17 December: Breakthrough

This entry is part 3 of 10 in the series Battle of the Bulge Day by Day

Early in the morning, around 4 o’clock, Peiper, together with 1./FJR 9, launched the attack on Honsfeld, with Panther and M4 Sherman tanks. The latter were part of operation “Greif” in which German soldiers disguised as Americans tried to cause confusion. Although the day before the Fallschirmjäger still objected because of the many fortified positions, they managed to surprise the Americans and take the village. Large amounts of equipment, including trucks, half-tracks and guns were captured, under the loss of only two Panther tanks (232 and 235).

Soldiers from the Kampfgruppe Peiper Leibstandarte Division in the Belgian town of Honsfeld
German troops entering Honsfeld

As petrol is consumed at a much faster rate than expected, Peiper decides to head north towards Büllingen. According to intelligence, there is an American petrol depot located there. By heading in this direction, Peiper deviates from the ordered attack route “Rollbahn D” and now enters the Rollbahn of the 12th SS Panzerdivision “Hitler Jugend” advancing on his northern flank. However, as the 12th is still lagging behind, Peiper can do so without causing a massive traffic jam. Büllingen is taken without opposition at 8:30. Peiper later said that, 200,000 litres of petrol were captured. American prisonners are ordered to help refuel the tanks. An hour later, an American bombardment of Büllingen follows, causing some casualties.

Around 9 o’clock, the time Peiper entered Büllingen, Westerhagen’s Tigers reach Honsfeld. Here, a Tiger takes out two American anti-tank guns. In the afternoon, the Tigers pass through Büllingen. As the Tigers leave the village, the column is strafed by eleven Thunderbolt fighters of the IX TAC (Tactical Air Command). At least one Tiger is immobilized and stays behind.

Because of the poor roads, several Tigers suffer damage to final drives, drive sprockets and the like. Some return to Büllingen for repairs. Westerhagen’s battalion slowly begins to lose cohesion when some commanders, in search of better roads, choose a divergent route via southerly villages Amel, Deidenberg and Born. One of the Tigers that took this route was Kurt Sowa’s 222. This is perhaps the best photographed Tiger in the Ardennes. It was recorded by an unknown SS PK-Kriegsberichter at several locations along Rollbahn E. The images below show parachutists of the FJR 9 hitching a ride on the back of this particular Tiger.

The video below shows footage taken by the unknown Kriegsberichter. All scenes show elements of 1. SS-Panzer-Division “Leibstandarte“, but units of the schnelle Gruppe Knittel are most prominently featured. The footage was captured by the Americans during the offensive and never aired in Germany. The last minute illustrates the poor quality of the roads, full of mud and riddled with potholes.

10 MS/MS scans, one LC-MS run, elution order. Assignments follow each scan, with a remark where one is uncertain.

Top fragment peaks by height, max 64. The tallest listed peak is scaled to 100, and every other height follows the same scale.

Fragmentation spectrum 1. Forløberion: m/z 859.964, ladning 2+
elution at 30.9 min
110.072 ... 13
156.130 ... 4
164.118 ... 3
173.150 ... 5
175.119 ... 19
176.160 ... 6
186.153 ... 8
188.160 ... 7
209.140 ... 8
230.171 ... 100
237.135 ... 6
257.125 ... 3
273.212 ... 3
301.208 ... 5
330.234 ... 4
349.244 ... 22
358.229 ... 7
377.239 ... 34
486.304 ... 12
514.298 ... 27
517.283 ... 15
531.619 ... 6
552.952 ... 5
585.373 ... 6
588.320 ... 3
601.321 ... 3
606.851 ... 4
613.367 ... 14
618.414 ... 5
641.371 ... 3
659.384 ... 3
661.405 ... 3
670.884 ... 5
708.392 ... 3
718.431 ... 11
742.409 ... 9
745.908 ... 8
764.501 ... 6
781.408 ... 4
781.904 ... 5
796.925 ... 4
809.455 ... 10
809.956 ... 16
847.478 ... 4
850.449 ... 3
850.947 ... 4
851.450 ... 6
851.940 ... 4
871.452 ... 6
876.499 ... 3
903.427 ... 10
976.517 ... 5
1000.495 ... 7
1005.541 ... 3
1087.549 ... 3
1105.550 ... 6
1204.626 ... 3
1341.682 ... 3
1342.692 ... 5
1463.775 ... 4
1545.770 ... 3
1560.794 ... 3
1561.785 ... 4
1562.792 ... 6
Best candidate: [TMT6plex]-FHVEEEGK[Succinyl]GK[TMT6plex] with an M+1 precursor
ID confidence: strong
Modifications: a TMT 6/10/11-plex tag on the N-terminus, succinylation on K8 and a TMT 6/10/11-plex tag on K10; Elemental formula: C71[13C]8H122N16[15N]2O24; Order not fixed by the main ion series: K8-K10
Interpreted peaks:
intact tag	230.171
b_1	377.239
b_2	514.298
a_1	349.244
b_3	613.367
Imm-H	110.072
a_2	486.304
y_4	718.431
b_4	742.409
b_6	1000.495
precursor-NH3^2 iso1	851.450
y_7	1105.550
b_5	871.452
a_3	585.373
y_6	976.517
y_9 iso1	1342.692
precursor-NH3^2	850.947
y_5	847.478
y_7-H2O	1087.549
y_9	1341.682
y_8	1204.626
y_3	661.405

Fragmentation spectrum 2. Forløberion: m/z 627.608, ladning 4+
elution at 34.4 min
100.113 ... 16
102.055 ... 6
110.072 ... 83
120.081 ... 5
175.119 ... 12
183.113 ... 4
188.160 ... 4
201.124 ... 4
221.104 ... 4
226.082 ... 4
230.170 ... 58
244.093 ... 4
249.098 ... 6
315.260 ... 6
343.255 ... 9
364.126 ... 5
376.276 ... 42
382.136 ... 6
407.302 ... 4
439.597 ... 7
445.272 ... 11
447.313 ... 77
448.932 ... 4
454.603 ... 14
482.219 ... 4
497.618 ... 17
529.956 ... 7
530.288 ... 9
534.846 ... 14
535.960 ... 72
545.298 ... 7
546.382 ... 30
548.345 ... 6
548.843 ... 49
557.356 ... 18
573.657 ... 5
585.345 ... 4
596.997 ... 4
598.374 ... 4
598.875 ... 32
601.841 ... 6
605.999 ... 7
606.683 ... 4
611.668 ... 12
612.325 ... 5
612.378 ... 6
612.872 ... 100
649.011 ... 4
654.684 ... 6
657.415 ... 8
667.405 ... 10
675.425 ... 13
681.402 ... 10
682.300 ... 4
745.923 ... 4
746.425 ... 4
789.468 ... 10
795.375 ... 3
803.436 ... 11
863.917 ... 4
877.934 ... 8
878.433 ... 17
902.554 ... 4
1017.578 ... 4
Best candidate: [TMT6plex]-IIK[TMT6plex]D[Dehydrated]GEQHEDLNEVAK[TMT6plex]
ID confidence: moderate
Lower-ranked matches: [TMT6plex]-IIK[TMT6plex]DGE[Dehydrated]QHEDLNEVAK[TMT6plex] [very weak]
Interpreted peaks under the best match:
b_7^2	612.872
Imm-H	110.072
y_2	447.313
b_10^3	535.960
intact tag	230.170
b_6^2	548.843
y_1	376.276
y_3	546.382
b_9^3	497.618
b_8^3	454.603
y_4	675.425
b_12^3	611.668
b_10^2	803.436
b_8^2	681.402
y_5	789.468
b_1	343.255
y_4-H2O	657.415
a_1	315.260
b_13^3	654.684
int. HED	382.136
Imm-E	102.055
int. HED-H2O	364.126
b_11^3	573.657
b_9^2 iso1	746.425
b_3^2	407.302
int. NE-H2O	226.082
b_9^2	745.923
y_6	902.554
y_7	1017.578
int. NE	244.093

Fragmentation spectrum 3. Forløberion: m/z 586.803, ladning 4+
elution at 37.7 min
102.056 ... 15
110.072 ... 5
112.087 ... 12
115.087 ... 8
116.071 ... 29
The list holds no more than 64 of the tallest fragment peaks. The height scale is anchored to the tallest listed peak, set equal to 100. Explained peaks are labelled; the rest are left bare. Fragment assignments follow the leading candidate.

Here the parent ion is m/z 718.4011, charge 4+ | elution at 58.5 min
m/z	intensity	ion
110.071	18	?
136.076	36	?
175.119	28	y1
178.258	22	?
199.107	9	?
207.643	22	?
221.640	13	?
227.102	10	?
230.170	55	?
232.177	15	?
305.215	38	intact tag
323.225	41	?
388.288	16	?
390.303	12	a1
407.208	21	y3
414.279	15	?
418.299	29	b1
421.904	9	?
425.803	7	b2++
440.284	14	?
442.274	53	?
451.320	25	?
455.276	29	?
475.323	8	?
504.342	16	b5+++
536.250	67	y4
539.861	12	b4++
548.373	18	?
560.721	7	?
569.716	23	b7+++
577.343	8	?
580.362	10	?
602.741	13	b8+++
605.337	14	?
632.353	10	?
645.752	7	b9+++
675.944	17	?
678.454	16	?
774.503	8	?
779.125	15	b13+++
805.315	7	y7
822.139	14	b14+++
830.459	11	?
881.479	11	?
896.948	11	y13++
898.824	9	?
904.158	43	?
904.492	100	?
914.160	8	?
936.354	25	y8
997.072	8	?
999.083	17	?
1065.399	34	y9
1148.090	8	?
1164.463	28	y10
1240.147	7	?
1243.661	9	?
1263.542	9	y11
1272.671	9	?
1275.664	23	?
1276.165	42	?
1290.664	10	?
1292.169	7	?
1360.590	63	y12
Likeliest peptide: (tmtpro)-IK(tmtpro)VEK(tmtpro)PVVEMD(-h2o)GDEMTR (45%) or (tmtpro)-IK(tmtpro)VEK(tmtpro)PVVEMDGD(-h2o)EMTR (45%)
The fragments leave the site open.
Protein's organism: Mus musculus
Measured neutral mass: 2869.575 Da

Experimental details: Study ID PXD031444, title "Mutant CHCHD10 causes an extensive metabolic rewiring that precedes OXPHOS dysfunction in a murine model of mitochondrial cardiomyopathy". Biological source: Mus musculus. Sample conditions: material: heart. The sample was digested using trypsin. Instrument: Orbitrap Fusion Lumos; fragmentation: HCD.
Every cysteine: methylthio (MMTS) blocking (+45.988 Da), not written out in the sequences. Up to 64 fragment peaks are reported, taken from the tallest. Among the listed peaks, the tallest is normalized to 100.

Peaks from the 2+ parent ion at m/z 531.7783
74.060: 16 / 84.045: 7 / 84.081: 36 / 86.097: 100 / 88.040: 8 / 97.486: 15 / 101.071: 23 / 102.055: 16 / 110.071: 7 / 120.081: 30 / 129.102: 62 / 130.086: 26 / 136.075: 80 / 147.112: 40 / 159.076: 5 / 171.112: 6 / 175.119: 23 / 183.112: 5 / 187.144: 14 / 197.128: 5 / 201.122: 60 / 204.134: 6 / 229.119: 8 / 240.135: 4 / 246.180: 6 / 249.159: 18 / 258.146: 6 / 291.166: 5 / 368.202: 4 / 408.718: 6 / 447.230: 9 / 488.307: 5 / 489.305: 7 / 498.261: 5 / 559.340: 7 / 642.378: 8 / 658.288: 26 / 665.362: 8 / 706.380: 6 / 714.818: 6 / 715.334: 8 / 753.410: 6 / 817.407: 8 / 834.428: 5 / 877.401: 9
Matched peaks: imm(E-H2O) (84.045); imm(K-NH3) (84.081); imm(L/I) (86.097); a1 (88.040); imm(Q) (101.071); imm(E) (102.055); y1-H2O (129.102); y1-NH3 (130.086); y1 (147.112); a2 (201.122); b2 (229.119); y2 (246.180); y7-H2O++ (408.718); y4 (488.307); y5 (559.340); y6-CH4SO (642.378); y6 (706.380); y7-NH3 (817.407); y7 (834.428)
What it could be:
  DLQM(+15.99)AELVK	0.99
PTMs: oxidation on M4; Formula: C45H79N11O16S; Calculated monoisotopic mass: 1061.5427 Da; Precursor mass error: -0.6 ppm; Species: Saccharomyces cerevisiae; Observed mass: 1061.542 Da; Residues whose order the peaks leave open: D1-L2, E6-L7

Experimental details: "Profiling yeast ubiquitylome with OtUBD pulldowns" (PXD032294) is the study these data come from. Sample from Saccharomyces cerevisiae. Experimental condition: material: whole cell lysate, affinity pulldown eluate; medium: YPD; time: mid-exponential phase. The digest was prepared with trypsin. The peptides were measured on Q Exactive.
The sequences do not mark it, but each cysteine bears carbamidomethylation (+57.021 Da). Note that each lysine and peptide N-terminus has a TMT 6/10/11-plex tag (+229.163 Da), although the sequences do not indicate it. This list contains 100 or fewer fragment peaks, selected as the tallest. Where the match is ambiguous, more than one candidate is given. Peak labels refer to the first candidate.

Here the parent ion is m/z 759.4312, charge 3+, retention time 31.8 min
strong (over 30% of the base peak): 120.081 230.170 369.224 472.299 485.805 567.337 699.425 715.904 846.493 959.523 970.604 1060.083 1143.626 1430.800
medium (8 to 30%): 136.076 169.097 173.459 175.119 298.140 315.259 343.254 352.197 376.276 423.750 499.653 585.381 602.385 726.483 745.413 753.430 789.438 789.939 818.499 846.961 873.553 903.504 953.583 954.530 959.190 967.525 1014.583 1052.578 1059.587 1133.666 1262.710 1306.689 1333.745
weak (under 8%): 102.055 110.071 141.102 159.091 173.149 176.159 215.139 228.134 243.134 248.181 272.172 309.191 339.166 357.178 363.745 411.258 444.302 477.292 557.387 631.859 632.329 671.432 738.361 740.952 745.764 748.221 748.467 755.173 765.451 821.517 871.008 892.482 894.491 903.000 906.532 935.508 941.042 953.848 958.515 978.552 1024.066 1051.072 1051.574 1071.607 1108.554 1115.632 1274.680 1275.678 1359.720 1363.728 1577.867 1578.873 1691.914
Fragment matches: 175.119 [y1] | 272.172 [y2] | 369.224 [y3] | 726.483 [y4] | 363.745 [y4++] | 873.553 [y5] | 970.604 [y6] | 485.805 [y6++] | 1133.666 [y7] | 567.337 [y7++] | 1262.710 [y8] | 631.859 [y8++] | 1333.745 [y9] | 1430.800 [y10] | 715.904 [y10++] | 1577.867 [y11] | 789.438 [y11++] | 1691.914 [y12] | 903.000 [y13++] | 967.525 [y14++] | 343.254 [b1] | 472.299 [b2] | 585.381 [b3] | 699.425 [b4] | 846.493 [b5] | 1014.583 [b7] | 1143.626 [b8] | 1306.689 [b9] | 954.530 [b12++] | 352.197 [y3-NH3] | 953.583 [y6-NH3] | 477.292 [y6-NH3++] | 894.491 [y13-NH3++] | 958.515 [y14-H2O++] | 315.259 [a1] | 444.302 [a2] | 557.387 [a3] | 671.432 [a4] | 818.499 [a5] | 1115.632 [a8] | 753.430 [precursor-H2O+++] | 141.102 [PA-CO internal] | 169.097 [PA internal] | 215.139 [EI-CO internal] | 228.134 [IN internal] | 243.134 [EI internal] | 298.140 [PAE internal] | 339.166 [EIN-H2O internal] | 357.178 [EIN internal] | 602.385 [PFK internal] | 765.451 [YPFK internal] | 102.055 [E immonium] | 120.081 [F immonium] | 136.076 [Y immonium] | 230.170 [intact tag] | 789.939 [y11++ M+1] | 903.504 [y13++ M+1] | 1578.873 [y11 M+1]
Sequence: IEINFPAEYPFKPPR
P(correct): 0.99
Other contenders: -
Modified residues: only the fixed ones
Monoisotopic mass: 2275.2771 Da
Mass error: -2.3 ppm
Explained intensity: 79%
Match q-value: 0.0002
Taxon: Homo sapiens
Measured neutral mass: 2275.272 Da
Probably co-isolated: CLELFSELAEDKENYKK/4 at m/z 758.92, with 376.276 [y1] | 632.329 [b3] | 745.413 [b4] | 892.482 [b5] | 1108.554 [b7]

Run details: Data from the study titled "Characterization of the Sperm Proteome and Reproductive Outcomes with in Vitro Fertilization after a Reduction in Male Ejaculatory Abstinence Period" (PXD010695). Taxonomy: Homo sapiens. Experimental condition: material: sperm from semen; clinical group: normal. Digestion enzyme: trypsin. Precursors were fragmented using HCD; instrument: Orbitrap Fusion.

Other Tigers continued to follow the same route as Peiper’s vanguard, which by now had moved on along Rollbahn D in a south-westerly direction past Schoppen and Moderscheid. For the first time during its advance, the Kampfgruppe faced stiff opposition in the form of tanks near Ligneuville (in German the village is called Engelsdorf). Several Sherman tanks and an M10 tank destroyer were knocked out, at the cost of one Panther and two half-tracks. The Hotel du Moulin located here acted as Brigadier-General Timberlake’s command post, but the latter managed to escape.

IMGP5302 web

Peiper could now advance towards Stavelot with its crucial bridge over the Amblève River. It was already dark when Peiper reached the hill south-east of Stavelot. The route followed a narrow road with a high cliff on the left and the river valley on the right. While they could already see Stavelot before them in the valley, the Kampfgruppe was startled by a lookout for a nearby American roadblock, which had been set up in haste earlier that afternoon. The lookout, armed with only a rifle is said to have shouted ‘Halt’, which was answered with a barrage of machine-gun fire. While the roadblock crew made their exit to the town, Peiper decided not to risk advancing further through the next bend.

He ordered his tanks to halt until the following morning. Little did he know that Stavelot was left virtually undefended at this point. The first reinforcements would not arrive until the following morning. Because of the march break, the King Tigers of the 501st, managed to catch up with the Kampfgruppe again, and would join the spearhead the next day.